Berlin, Germany | Xinhua | Germans will elect the members of the country’s 20th Bundestag (lower house of Parliament) on Sunday. In total, 6,211 candidates from 47 political parties will compete for at least 598 seats.
A new government will be formed after the election. The current German Chancellor, Angela Merkel, is not seeking re-election after 16 years in office.
The Bundestag exercises legislative power, supervises the implementation of laws, elects the chancellor and oversees the work of the federal government.
This year, around 60.4 million people are eligible to vote in Germany, and the country is divided into 299 electoral districts according to population.
Voters cast two votes. The first for an individual constituency candidate. The candidate who gets the most constituency votes (relative majority voting) will become a directly elected member of the Bundestag. The second vote is for political party lists. The share of second votes won by the party lists determines the total number of seats they will hold in the Bundestag.
Currently, the Bundestag has 598 seats by law. The 299 lawmakers directly elected by their constituents (first vote) ensure that, in principle, every region is represented in the Bundestag. The proportion of second votes won by the political party lists determines the distribution of party power in the legislative body. As a rule, only parties receiving at least five percent of the second vote or winning at least three directly elected seats can enter the Bundestag.
However, an excess of seats may arise when a party obtains more directly elected seats in the first vote than the total number of seats it is entitled to on the basis of the second vote. In this case, the number of directly elected seats must be retained in full and the other parties are given additional seats to balance the proportion. The actual size of the Bundestag is thus greater than 598 seats. The last Bundestag elections in September 2017, for example, produced an unprecedented 709 seats.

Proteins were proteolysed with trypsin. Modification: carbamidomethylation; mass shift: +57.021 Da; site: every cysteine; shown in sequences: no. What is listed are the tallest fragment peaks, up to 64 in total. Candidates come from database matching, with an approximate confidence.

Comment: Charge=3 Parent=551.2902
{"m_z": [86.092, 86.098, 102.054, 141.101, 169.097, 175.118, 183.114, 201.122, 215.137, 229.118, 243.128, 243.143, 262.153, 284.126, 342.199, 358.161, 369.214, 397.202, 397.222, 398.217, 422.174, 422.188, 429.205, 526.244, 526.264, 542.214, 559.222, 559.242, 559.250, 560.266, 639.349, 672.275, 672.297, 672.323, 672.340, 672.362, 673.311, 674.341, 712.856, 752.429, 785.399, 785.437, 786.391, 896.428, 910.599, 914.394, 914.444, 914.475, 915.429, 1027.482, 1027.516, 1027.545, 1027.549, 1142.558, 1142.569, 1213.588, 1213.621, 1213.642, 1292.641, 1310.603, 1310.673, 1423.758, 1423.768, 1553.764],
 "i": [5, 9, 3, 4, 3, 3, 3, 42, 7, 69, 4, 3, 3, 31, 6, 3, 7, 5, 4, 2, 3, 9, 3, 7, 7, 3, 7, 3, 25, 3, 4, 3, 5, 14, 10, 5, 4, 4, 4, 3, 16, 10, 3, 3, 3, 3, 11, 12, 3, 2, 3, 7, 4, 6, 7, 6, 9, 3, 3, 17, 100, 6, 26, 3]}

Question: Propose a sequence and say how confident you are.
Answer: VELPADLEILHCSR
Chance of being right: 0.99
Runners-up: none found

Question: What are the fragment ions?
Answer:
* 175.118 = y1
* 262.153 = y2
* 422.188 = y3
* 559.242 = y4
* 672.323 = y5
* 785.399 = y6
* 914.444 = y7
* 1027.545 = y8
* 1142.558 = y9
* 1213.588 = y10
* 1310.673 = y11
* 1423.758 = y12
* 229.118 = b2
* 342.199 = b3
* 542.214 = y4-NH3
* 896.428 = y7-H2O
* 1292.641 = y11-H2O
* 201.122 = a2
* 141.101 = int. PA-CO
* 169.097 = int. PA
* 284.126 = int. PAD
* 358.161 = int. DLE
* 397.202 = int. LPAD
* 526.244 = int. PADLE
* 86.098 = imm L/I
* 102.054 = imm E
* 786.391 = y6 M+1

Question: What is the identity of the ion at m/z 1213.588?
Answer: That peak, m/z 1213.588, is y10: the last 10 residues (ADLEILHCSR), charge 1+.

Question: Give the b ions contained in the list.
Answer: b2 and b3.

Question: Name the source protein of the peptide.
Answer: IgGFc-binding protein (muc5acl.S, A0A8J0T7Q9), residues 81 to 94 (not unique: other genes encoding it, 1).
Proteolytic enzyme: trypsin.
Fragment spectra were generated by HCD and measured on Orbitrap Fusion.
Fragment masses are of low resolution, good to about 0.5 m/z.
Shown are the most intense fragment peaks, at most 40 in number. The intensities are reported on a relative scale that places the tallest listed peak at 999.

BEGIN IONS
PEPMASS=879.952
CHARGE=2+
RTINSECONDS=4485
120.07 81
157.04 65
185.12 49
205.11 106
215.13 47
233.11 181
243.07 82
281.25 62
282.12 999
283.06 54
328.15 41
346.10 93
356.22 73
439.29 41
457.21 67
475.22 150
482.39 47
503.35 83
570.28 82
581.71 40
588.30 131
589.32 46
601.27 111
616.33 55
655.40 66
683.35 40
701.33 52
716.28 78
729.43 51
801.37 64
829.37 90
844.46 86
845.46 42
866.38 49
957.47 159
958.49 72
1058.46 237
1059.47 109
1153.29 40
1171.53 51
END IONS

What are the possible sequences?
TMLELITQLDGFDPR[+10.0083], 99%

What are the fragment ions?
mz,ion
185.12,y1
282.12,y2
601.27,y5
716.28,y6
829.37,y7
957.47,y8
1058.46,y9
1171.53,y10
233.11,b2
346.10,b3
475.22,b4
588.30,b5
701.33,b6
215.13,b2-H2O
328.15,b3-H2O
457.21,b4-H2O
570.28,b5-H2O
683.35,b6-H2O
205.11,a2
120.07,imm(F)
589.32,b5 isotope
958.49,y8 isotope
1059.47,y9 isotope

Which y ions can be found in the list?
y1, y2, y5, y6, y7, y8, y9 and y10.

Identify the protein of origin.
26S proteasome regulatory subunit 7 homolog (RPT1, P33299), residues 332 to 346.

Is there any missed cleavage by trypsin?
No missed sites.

Voters can bring their ballot papers and identity documents to their nearest polling station on polling day between 8 a.m. and 6 p.m., or they can choose to vote by post in advance, provided they ensure that their ballot papers reach the relevant authorities before 6 p.m. on polling day, when voting closes and counting begins.
In Germany’s current electoral system and party landscape, it is very unlikely that any one party will be able to secure an absolute majority of seats to govern alone. Therefore, after the election results are announced, the parties with the highest number of votes will try to make contact and discuss the possibility of forming a governing coalition. The parties that decide to govern together will negotiate the choice of a chancellor, the composition of the cabinet, policy directions and other issues, and eventually come up with a joint cabinet agreement.
Once the parties have agreed on all these, the new Bundestag will put the election of a chancellor on its agenda. As a matter of procedure, the chancellor will be nominated by the federal president of Germany and voted on by the members of Bundestag.
Once all the issues related to the formation of the government have been settled, the new government will start to implement its campaign promises and lead the country into the next phase.